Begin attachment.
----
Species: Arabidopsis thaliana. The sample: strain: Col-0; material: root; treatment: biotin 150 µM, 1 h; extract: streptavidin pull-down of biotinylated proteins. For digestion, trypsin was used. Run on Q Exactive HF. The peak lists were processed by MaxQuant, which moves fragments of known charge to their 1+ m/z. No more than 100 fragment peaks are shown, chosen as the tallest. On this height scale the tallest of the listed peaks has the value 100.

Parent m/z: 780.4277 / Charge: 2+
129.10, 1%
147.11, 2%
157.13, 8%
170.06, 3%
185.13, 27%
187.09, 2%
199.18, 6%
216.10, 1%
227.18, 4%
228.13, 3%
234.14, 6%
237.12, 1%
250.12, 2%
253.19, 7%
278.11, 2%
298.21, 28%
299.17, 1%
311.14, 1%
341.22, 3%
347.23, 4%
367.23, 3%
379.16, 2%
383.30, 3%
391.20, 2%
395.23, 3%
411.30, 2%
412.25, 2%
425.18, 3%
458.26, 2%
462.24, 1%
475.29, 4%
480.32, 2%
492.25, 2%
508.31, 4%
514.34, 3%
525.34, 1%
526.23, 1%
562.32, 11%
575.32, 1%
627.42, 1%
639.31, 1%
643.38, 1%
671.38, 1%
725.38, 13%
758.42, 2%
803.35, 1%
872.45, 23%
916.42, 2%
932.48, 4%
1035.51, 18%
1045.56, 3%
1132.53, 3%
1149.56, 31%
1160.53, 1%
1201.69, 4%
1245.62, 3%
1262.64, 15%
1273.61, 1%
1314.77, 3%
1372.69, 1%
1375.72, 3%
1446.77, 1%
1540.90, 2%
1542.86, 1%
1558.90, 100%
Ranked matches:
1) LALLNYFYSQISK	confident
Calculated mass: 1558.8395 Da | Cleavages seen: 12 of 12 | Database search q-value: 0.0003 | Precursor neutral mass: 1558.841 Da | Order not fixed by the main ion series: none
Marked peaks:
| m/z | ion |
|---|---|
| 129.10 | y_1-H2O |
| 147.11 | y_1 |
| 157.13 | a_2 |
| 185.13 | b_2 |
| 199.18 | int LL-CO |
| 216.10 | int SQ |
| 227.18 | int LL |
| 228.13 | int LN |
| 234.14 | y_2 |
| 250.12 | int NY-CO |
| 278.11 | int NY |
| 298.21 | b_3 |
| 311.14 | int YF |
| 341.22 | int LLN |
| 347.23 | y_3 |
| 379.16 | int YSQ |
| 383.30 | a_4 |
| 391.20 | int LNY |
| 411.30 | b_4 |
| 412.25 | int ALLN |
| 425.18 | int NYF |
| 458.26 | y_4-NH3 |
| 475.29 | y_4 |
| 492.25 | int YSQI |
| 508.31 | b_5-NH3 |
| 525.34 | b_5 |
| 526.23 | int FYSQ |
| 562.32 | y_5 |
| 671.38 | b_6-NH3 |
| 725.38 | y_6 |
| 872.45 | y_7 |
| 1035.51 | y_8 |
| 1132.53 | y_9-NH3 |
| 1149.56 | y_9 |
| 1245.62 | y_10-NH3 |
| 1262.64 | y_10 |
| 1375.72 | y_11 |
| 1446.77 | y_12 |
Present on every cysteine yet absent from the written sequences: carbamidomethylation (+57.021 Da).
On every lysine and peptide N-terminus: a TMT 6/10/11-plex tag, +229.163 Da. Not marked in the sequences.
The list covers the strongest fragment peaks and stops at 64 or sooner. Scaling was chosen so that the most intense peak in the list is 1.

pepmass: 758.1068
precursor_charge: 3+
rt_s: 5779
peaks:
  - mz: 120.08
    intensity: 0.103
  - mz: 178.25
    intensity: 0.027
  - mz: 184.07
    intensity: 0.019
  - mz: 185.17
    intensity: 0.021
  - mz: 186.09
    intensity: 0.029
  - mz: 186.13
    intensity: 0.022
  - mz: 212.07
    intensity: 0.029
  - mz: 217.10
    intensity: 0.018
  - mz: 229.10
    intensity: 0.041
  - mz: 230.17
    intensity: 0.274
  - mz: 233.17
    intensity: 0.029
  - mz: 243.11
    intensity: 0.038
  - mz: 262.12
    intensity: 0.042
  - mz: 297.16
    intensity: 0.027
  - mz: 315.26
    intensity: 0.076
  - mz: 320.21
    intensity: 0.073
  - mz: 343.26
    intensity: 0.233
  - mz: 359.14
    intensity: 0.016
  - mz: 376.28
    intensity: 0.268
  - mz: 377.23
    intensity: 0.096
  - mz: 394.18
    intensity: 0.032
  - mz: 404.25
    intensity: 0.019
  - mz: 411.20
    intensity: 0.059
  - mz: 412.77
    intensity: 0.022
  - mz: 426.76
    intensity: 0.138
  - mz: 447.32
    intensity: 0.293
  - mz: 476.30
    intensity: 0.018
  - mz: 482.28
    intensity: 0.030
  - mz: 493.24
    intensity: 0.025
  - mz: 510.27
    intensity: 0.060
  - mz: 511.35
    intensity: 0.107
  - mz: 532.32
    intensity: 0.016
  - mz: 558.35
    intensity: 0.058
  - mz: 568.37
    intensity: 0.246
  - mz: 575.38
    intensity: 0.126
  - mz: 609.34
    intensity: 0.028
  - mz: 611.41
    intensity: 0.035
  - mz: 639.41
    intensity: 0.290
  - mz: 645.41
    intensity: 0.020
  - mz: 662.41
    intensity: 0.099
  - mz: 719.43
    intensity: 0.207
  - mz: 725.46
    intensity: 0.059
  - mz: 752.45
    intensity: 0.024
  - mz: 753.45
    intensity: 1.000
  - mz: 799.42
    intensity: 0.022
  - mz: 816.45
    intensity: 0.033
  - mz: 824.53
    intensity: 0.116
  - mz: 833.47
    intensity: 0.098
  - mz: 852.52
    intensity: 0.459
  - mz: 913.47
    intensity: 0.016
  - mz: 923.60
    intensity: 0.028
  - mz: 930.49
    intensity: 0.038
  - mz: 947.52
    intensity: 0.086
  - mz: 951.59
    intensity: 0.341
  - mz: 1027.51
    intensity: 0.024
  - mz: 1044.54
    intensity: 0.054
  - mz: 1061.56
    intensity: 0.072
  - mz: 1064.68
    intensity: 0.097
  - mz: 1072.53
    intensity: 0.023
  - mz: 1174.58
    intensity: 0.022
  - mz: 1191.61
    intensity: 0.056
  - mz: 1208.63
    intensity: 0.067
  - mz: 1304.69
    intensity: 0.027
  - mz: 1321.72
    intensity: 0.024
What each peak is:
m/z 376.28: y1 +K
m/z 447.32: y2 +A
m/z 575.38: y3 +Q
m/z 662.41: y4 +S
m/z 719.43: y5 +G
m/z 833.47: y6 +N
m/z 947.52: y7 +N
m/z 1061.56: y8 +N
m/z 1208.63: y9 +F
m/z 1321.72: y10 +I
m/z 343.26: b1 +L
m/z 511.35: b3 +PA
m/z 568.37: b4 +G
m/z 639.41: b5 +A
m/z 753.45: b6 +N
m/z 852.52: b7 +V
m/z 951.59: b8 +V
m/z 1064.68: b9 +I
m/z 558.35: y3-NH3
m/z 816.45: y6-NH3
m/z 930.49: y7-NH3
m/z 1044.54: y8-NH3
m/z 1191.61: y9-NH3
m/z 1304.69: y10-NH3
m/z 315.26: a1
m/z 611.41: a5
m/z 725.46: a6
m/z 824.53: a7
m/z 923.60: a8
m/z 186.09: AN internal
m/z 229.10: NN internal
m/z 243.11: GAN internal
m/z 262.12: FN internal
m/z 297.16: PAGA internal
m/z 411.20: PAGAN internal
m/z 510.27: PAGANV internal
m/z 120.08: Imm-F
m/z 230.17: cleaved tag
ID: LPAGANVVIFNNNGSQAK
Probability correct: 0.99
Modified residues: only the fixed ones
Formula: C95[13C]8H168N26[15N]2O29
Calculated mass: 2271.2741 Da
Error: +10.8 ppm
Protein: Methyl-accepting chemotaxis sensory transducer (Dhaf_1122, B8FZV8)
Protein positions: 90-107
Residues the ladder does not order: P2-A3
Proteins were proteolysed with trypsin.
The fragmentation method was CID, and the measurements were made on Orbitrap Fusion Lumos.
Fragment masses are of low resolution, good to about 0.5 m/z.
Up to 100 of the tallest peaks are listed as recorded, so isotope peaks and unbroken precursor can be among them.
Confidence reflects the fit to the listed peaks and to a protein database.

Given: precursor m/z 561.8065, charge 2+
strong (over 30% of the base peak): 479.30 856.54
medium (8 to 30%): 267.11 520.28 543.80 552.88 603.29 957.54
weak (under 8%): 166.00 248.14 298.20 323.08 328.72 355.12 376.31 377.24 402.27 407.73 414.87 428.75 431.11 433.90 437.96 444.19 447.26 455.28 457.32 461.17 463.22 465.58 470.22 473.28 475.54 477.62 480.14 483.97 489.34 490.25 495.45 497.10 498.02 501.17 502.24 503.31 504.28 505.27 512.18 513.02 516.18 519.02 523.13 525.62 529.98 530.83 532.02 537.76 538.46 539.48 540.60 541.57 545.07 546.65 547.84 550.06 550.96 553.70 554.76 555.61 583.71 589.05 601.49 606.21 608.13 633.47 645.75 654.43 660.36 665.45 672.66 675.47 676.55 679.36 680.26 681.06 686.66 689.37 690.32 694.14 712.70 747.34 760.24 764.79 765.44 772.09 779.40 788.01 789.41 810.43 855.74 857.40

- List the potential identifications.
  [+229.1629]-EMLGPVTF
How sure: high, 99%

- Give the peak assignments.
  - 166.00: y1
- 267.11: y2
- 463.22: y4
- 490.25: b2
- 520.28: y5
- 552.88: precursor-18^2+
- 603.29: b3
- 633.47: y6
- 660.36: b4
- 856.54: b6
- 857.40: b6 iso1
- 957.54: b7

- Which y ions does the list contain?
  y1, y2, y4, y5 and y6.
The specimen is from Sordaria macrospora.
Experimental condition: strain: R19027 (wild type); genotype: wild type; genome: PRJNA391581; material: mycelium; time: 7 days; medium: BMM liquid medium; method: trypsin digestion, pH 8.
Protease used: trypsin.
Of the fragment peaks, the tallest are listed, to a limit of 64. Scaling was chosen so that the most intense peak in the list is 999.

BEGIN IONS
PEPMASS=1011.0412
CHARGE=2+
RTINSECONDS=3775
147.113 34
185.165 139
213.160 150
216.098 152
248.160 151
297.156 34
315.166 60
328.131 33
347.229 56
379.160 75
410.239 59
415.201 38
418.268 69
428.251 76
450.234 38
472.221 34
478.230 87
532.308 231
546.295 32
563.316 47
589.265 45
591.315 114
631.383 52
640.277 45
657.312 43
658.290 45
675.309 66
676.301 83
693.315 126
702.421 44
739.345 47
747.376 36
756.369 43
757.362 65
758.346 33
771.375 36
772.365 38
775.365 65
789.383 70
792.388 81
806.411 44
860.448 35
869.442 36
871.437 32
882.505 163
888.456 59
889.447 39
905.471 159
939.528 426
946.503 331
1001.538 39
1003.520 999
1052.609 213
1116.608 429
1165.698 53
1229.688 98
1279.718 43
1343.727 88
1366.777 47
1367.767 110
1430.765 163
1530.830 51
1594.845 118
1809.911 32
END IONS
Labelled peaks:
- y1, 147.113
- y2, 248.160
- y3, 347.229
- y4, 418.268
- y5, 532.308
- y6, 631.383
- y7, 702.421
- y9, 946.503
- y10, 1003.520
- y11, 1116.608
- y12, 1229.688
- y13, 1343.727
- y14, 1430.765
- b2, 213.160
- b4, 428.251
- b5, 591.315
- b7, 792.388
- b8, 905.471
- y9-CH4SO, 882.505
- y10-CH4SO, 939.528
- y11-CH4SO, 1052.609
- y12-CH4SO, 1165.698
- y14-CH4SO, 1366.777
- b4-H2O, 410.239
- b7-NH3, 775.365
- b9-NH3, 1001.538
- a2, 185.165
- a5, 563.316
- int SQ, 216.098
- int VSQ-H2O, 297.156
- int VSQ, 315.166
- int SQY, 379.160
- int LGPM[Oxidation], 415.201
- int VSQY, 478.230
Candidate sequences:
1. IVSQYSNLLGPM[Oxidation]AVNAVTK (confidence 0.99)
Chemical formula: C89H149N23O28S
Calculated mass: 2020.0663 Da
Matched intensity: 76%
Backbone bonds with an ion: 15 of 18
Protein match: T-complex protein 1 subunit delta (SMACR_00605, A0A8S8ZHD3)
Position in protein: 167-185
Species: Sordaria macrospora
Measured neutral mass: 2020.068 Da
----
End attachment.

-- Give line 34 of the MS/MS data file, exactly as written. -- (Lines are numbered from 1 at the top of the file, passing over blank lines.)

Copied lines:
480.32, 2%